The Spectacular Times is a series of pamphlets written/produced by Larry Law in the late 1970s/early 1980s that took the often abstruse ideas of a group of French radicals called “situationists” and explored them in concrete ways and easy(er) to understand language. They are generally considered to be one of the most accessible introductions to situationist ideas available.
The situationists were a loose group of (mostly) French activists and intellectuals, very active in the events of May 1968, who tried to formulate a revolutionary theory applicable to daily life (speaking very loosely here) under what we would now term postmodernism. [As usual, see Wikipedia for a more extended introduction.]
While interest in the situationists themselves is fairly limited – confined mostly to radicals of various anarchist tendencies and academics in the humanities – many of the ideas put forth by the situationists have been much more widely influential, particularly their exploration of the politics of “everyday life” and their critique of a consumer-oriented, mass-mediated social order. Their analysis of these topics is directly applicable to many of issues raised in my discussion of “kids and kommercialism.”
The Spectacular Times pamphlet “The Spectacle: A Skeleton Key” lays out the perspective of a large percentage of post-60s anarchist-and situationist-influenced, post-Marxist radicals bluntly and succinctly:
Once upon a time there was a revolutionary working class movement – first organized by Marx and Bakunin in the 19th century it has, over the years, been diverted, hijacked and defeated; in the West by the bourgeoisie, in the East by the Bolsheviks.
Capitalism rules. In the West “free enterprise” big business and the multinationals – giant corporations with budgets equal to those of medium sized nations. In the East the monopolists dream – one big company – Soviet Union Ltd. And the workers? – bored to death in a ‘peoples’ barracks or legless in Disneyland.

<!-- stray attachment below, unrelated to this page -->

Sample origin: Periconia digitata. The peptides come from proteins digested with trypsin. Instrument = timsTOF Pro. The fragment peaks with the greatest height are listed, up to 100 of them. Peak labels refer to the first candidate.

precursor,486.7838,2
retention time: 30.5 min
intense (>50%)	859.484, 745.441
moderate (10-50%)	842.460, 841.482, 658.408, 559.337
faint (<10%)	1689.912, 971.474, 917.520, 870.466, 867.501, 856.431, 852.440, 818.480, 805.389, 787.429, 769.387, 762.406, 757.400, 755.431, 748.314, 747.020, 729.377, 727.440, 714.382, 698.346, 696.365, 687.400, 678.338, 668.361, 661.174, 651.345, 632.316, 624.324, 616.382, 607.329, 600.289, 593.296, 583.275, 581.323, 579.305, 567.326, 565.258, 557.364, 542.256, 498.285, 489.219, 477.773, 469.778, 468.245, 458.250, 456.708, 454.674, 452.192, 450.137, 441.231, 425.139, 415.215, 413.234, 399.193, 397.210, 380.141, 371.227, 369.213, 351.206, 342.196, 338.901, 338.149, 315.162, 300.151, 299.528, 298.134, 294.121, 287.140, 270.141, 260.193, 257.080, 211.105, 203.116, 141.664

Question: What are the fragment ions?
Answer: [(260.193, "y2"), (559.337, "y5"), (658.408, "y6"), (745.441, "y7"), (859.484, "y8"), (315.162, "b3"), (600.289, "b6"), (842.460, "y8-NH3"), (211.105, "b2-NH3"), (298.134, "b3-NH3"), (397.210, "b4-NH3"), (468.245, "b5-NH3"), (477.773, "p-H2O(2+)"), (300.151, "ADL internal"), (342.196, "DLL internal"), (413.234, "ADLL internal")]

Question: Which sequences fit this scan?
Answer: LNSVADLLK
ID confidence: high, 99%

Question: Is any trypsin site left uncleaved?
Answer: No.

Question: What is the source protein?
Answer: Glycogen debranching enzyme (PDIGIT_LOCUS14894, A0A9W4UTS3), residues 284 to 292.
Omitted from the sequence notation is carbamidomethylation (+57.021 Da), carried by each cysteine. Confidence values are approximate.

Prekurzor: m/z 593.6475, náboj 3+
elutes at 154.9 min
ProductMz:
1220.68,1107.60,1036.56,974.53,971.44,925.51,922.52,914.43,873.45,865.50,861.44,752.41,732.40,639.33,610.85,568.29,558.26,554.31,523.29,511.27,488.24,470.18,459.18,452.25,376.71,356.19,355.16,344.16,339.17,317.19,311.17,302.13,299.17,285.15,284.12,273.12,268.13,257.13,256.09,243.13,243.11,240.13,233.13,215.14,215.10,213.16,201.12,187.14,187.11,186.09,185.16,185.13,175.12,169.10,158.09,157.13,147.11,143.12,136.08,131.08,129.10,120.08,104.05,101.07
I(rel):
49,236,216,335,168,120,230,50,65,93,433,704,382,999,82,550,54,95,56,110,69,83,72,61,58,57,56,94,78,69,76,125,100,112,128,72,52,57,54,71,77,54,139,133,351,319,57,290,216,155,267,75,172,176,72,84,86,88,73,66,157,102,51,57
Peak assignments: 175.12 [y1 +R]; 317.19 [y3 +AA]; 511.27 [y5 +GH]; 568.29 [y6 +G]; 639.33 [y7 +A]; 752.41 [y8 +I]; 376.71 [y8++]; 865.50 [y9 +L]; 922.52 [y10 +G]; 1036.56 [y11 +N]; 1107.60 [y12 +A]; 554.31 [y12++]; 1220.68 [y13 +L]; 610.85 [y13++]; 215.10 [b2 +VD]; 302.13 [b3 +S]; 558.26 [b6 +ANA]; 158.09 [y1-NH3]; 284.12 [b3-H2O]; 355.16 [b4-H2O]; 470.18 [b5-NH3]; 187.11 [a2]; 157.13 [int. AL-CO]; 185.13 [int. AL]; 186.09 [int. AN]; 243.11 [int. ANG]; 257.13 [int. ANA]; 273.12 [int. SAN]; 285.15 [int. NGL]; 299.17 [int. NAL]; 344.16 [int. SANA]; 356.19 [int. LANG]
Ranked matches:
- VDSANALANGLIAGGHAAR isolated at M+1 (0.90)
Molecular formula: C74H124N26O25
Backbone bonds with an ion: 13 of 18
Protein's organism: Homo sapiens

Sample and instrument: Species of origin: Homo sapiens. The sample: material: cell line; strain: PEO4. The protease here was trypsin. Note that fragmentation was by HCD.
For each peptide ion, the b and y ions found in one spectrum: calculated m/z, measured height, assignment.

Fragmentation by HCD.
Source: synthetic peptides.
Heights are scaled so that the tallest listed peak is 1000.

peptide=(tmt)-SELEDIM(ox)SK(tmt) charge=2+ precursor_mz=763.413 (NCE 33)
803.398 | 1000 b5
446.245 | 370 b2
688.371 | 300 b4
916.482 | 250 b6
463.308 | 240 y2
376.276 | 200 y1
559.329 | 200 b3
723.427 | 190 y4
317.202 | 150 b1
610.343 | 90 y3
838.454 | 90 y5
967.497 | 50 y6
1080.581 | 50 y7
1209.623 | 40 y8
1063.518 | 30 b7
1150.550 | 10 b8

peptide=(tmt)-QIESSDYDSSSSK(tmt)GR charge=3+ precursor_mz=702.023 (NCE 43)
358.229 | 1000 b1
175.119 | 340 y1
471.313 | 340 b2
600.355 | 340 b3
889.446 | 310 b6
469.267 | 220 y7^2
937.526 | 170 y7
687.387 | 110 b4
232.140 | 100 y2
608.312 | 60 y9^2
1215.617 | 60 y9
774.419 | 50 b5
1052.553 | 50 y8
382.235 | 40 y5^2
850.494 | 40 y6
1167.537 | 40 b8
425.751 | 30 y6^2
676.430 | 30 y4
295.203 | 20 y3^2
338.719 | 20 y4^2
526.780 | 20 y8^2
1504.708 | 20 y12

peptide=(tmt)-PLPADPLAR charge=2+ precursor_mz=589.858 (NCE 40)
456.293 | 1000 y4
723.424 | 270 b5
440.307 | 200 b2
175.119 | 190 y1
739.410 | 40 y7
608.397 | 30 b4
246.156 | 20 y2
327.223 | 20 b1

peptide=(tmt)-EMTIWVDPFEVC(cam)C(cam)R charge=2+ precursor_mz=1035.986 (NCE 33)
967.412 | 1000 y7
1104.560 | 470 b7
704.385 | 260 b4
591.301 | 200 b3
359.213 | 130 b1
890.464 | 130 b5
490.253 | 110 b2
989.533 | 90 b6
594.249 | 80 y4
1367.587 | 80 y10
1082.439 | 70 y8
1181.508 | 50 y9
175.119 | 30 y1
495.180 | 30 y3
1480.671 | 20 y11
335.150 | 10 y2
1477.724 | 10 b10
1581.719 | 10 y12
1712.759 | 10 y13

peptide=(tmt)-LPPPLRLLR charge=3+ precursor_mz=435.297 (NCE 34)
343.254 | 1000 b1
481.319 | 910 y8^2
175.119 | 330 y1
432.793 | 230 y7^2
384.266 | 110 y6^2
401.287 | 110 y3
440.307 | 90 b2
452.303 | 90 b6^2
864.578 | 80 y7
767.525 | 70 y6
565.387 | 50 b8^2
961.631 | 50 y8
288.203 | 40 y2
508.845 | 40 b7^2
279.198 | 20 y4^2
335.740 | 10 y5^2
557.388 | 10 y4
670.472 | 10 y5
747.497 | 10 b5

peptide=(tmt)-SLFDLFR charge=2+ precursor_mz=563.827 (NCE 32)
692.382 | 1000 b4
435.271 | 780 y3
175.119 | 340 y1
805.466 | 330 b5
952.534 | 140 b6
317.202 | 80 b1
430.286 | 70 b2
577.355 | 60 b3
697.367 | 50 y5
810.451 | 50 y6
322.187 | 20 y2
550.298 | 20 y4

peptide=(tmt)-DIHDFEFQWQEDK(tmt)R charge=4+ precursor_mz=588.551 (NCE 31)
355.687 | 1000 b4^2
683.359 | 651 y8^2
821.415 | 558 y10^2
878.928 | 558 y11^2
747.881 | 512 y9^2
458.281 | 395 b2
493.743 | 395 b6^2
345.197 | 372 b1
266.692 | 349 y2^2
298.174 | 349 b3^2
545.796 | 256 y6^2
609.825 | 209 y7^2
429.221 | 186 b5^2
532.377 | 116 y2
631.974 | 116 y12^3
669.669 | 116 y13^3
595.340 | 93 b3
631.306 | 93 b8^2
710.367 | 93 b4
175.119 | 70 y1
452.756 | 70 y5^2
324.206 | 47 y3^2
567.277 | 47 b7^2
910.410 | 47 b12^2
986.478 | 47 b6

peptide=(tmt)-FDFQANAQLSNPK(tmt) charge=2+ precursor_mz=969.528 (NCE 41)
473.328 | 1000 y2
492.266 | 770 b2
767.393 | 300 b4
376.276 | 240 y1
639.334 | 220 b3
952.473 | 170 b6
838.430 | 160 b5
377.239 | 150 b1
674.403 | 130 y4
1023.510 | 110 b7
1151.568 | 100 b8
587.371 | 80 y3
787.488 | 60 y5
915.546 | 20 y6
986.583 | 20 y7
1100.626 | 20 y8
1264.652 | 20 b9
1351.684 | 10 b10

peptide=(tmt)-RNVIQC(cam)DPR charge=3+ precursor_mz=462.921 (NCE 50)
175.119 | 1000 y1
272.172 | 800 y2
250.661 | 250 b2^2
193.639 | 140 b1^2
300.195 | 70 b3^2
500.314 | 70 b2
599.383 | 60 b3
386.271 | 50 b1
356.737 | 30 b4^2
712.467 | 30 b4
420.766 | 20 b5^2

The Spectacular Times pamphlets consist of (mostly) hand-lettered text interspersed with a variety of figures and examples – images, cartoons, newspaper clippings, etc. – that illustrate or expand upon the text. As such, they don’t work well in extended quotes – they really need to be read in the original:
[Links to other digital copies of the pamphlets can be found at the end of this post.]
At the heart of The Spectacular Times‘ exploration of situationist ideas is the notion of the “spectacle.” The key theorist of the situationists, Guy Debord, drew overtly on Marx’s notion of the commodity and commodity fetishism in his development of the notion of “the spectacle,” but was also powerfully influenced by the post-WWII ascendancy of mass media, marketing and television, and the disillusionment of French radicals after 1968:
The Spectacle is not a collection of images but a social relation among people mediated by images…. The Spectacle in general, as the concrete inversion of life, is the autonomous movement of the non-living…. The liar has lied to himself.
The Spectacular Times positions the ideas of the situationists, including crucially this notion of “the spectacle,” as a way to resurrect the “diverted, hijacked and defeated” revolutionary movement in the world of triumphal capitalism (even more so since the fall of the Soviet Union), the world of the spectacle:
The old terminology of revolutionary ideology, defined when the technology at the disposal of modern capitalism was undreamt of, has proved hopelessly inadequate. Like a fundamentalist preacher trying to come to terms with space travel, we are caught trying to make the new conditions fit the old analysis.
To attempt a description of these new conditions Henri Lefebvre suggested “The Spectacle” as an ad hoc term – a term later defined and analysed by Guy Debord … in “The Society of the Spectacle” and Raoul Vaneigem in “The Totality for Kids” and “The Revolution of Everyday Life”.
The first pamphlet of The Spectacular Times. “Images and Everyday,” begins by addressing the issue of the spectacle directly:
We live in a Spectacular Society. That is, our while life is surrounded by an immense accumulation of Spectacles. Things that were once directly lived are now lived by proxy.